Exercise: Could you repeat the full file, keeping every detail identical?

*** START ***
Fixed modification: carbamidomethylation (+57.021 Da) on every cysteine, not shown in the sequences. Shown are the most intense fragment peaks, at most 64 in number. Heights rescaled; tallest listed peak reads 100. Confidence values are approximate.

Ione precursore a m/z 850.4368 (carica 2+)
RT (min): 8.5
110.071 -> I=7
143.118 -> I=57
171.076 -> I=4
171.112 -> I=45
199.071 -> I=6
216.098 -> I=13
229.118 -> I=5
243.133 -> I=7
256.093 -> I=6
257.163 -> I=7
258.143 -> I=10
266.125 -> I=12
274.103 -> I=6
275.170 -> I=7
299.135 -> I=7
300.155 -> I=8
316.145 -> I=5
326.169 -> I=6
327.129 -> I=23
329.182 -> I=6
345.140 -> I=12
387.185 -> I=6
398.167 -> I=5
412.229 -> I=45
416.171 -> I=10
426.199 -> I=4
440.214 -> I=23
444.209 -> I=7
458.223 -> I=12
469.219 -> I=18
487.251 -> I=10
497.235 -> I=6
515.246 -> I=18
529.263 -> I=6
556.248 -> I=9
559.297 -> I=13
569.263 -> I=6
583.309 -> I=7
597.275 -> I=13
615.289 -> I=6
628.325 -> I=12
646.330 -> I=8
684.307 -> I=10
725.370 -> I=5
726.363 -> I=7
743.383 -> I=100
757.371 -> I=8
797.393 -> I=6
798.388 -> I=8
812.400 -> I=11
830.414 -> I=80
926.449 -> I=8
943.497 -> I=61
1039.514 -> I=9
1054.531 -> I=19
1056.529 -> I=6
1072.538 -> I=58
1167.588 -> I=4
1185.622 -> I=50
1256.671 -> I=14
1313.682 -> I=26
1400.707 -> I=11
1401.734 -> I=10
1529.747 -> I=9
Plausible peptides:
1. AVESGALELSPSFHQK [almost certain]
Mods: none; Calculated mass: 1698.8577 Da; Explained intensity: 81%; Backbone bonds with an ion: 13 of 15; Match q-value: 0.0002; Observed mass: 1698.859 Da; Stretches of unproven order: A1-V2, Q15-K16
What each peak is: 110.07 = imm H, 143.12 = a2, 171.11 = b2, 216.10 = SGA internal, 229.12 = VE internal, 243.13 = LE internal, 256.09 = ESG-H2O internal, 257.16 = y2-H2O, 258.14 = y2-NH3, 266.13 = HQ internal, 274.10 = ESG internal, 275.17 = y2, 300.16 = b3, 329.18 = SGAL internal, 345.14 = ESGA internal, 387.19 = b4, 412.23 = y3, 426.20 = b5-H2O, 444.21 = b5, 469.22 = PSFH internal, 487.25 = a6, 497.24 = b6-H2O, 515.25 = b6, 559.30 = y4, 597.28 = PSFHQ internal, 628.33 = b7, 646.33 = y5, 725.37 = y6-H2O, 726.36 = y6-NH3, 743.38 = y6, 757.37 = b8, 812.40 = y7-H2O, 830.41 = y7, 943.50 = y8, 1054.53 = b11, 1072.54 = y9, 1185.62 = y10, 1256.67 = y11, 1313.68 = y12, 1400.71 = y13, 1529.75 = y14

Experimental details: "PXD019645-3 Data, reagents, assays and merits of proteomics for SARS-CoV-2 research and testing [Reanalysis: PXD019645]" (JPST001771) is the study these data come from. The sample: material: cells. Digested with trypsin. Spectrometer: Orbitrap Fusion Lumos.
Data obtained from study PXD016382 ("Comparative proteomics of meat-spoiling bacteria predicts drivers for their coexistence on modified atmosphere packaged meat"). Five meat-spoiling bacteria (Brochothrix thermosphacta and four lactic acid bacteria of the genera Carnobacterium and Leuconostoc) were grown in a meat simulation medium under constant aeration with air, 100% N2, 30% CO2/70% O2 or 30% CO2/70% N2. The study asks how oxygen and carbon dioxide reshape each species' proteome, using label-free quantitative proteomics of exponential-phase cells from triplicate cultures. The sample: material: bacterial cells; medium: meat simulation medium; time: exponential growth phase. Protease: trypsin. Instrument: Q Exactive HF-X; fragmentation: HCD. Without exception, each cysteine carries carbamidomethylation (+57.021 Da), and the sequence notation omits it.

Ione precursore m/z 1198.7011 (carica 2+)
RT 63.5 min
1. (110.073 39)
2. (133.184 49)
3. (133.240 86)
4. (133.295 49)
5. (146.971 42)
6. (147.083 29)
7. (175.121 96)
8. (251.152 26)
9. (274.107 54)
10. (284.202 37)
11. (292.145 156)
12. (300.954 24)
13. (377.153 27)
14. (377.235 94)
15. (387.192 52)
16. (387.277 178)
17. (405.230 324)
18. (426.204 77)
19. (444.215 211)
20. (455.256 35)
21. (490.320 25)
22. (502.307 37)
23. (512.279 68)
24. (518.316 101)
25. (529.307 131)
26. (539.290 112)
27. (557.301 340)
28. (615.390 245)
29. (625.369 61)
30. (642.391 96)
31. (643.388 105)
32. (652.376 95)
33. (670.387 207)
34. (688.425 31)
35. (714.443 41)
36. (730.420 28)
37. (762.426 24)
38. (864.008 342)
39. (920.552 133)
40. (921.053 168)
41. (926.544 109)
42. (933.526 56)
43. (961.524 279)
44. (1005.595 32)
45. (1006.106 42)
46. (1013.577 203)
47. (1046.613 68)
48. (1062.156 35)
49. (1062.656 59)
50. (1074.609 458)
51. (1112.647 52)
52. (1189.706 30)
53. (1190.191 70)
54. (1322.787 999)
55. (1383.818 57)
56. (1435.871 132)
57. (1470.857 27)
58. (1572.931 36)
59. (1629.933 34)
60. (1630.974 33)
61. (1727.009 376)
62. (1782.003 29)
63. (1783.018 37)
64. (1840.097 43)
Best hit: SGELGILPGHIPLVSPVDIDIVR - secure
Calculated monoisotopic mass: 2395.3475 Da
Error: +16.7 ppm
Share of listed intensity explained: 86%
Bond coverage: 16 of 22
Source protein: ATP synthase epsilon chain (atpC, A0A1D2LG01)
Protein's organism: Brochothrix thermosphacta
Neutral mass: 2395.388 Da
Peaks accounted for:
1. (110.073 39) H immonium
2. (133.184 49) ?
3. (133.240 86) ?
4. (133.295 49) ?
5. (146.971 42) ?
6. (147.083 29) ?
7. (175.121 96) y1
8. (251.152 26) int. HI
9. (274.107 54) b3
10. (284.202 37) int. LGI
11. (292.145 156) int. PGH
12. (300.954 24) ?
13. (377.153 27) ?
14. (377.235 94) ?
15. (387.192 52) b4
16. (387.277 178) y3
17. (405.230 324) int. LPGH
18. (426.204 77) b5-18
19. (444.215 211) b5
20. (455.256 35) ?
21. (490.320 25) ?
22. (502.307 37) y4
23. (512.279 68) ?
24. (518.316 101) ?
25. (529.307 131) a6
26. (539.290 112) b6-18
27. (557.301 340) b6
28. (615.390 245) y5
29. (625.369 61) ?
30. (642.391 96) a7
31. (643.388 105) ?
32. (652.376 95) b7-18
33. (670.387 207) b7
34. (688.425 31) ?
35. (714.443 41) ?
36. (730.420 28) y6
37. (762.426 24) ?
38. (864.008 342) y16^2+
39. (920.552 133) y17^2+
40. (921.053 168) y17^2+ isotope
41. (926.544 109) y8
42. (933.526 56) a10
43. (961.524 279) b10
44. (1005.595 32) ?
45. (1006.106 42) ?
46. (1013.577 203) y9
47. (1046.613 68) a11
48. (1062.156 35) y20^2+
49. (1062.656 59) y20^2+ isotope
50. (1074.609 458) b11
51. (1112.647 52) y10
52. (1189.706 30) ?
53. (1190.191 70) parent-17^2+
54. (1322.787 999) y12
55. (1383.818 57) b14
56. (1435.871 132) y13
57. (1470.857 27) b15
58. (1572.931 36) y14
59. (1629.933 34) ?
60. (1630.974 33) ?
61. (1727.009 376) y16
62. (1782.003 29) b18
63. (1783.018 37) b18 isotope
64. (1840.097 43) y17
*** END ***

Fixed modification: carbamidomethylation (+57.021 Da) on every cysteine, not shown in the sequences. Shown are the most intense fragment peaks, at most 64 in number. Heights rescaled; tallest listed peak reads 100. Confidence values are approximate.

Ione precursore a m/z 850.4368 (carica 2+)
RT (min): 8.5
110.071 -> I=7
143.118 -> I=57
171.076 -> I=4
171.112 -> I=45
199.071 -> I=6
216.098 -> I=13
229.118 -> I=5
243.133 -> I=7
256.093 -> I=6
257.163 -> I=7
258.143 -> I=10
266.125 -> I=12
274.103 -> I=6
275.170 -> I=7
299.135 -> I=7
300.155 -> I=8
316.145 -> I=5
326.169 -> I=6
327.129 -> I=23
329.182 -> I=6
345.140 -> I=12
387.185 -> I=6
398.167 -> I=5
412.229 -> I=45
416.171 -> I=10
426.199 -> I=4
440.214 -> I=23
444.209 -> I=7
458.223 -> I=12
469.219 -> I=18
487.251 -> I=10
497.235 -> I=6
515.246 -> I=18
529.263 -> I=6
556.248 -> I=9
559.297 -> I=13
569.263 -> I=6
583.309 -> I=7
597.275 -> I=13
615.289 -> I=6
628.325 -> I=12
646.330 -> I=8
684.307 -> I=10
725.370 -> I=5
726.363 -> I=7
743.383 -> I=100
757.371 -> I=8
797.393 -> I=6
798.388 -> I=8
812.400 -> I=11
830.414 -> I=80
926.449 -> I=8
943.497 -> I=61
1039.514 -> I=9
1054.531 -> I=19
1056.529 -> I=6
1072.538 -> I=58
1167.588 -> I=4
1185.622 -> I=50
1256.671 -> I=14
1313.682 -> I=26
1400.707 -> I=11
1401.734 -> I=10
1529.747 -> I=9
Plausible peptides:
1. AVESGALELSPSFHQK [almost certain]
Mods: none; Calculated mass: 1698.8577 Da; Explained intensity: 81%; Backbone bonds with an ion: 13 of 15; Match q-value: 0.0002; Observed mass: 1698.859 Da; Stretches of unproven order: A1-V2, Q15-K16
What each peak is: 110.07 = imm H, 143.12 = a2, 171.11 = b2, 216.10 = SGA internal, 229.12 = VE internal, 243.13 = LE internal, 256.09 = ESG-H2O internal, 257.16 = y2-H2O, 258.14 = y2-NH3, 266.13 = HQ internal, 274.10 = ESG internal, 275.17 = y2, 300.16 = b3, 329.18 = SGAL internal, 345.14 = ESGA internal, 387.19 = b4, 412.23 = y3, 426.20 = b5-H2O, 444.21 = b5, 469.22 = PSFH internal, 487.25 = a6, 497.24 = b6-H2O, 515.25 = b6, 559.30 = y4, 597.28 = PSFHQ internal, 628.33 = b7, 646.33 = y5, 725.37 = y6-H2O, 726.36 = y6-NH3, 743.38 = y6, 757.37 = b8, 812.40 = y7-H2O, 830.41 = y7, 943.50 = y8, 1054.53 = b11, 1072.54 = y9, 1185.62 = y10, 1256.67 = y11, 1313.68 = y12, 1400.71 = y13, 1529.75 = y14

Experimental details: "PXD019645-3 Data, reagents, assays and merits of proteomics for SARS-CoV-2 research and testing [Reanalysis: PXD019645]" (JPST001771) is the study these data come from. The sample: material: cells. Digested with trypsin. Spectrometer: Orbitrap Fusion Lumos.
Data obtained from study PXD016382 ("Comparative proteomics of meat-spoiling bacteria predicts drivers for their coexistence on modified atmosphere packaged meat"). Five meat-spoiling bacteria (Brochothrix thermosphacta and four lactic acid bacteria of the genera Carnobacterium and Leuconostoc) were grown in a meat simulation medium under constant aeration with air, 100% N2, 30% CO2/70% O2 or 30% CO2/70% N2. The study asks how oxygen and carbon dioxide reshape each species' proteome, using label-free quantitative proteomics of exponential-phase cells from triplicate cultures. The sample: material: bacterial cells; medium: meat simulation medium; time: exponential growth phase. Protease: trypsin. Instrument: Q Exactive HF-X; fragmentation: HCD. Without exception, each cysteine carries carbamidomethylation (+57.021 Da), and the sequence notation omits it.

Ione precursore m/z 1198.7011 (carica 2+)
RT 63.5 min
1. (110.073 39)
2. (133.184 49)
3. (133.240 86)
4. (133.295 49)
5. (146.971 42)
6. (147.083 29)
7. (175.121 96)
8. (251.152 26)
9. (274.107 54)
10. (284.202 37)
11. (292.145 156)
12. (300.954 24)
13. (377.153 27)
14. (377.235 94)
15. (387.192 52)
16. (387.277 178)
17. (405.230 324)
18. (426.204 77)
19. (444.215 211)
20. (455.256 35)
21. (490.320 25)
22. (502.307 37)
23. (512.279 68)
24. (518.316 101)
25. (529.307 131)
26. (539.290 112)
27. (557.301 340)
28. (615.390 245)
29. (625.369 61)
30. (642.391 96)
31. (643.388 105)
32. (652.376 95)
33. (670.387 207)
34. (688.425 31)
35. (714.443 41)
36. (730.420 28)
37. (762.426 24)
38. (864.008 342)
39. (920.552 133)
40. (921.053 168)
41. (926.544 109)
42. (933.526 56)
43. (961.524 279)
44. (1005.595 32)
45. (1006.106 42)
46. (1013.577 203)
47. (1046.613 68)
48. (1062.156 35)
49. (1062.656 59)
50. (1074.609 458)
51. (1112.647 52)
52. (1189.706 30)
53. (1190.191 70)
54. (1322.787 999)
55. (1383.818 57)
56. (1435.871 132)
57. (1470.857 27)
58. (1572.931 36)
59. (1629.933 34)
60. (1630.974 33)
61. (1727.009 376)
62. (1782.003 29)
63. (1783.018 37)
64. (1840.097 43)
Best hit: SGELGILPGHIPLVSPVDIDIVR - secure
Calculated monoisotopic mass: 2395.3475 Da
Error: +16.7 ppm
Share of listed intensity explained: 86%
Bond coverage: 16 of 22
Source protein: ATP synthase epsilon chain (atpC, A0A1D2LG01)
Protein's organism: Brochothrix thermosphacta
Neutral mass: 2395.388 Da
Peaks accounted for:
1. (110.073 39) H immonium
2. (133.184 49) ?
3. (133.240 86) ?
4. (133.295 49) ?
5. (146.971 42) ?
6. (147.083 29) ?
7. (175.121 96) y1
8. (251.152 26) int. HI
9. (274.107 54) b3
10. (284.202 37) int. LGI
11. (292.145 156) int. PGH
12. (300.954 24) ?
13. (377.153 27) ?
14. (377.235 94) ?
15. (387.192 52) b4
16. (387.277 178) y3
17. (405.230 324) int. LPGH
18. (426.204 77) b5-18
19. (444.215 211) b5
20. (455.256 35) ?
21. (490.320 25) ?
22. (502.307 37) y4
23. (512.279 68) ?
24. (518.316 101) ?
25. (529.307 131) a6
26. (539.290 112) b6-18
27. (557.301 340) b6
28. (615.390 245) y5
29. (625.369 61) ?
30. (642.391 96) a7
31. (643.388 105) ?
32. (652.376 95) b7-18
33. (670.387 207) b7
34. (688.425 31) ?
35. (714.443 41) ?
36. (730.420 28) y6
37. (762.426 24) ?
38. (864.008 342) y16^2+
39. (920.552 133) y17^2+
40. (921.053 168) y17^2+ isotope
41. (926.544 109) y8
42. (933.526 56) a10
43. (961.524 279) b10
44. (1005.595 32) ?
45. (1006.106 42) ?
46. (1013.577 203) y9
47. (1046.613 68) a11
48. (1062.156 35) y20^2+
49. (1062.656 59) y20^2+ isotope
50. (1074.609 458) b11
51. (1112.647 52) y10
52. (1189.706 30) ?
53. (1190.191 70) parent-17^2+
54. (1322.787 999) y12
55. (1383.818 57) b14
56. (1435.871 132) y13
57. (1470.857 27) b15
58. (1572.931 36) y14
59. (1629.933 34) ?
60. (1630.974 33) ?
61. (1727.009 376) y16
62. (1782.003 29) b18
63. (1783.018 37) b18 isotope
64. (1840.097 43) y17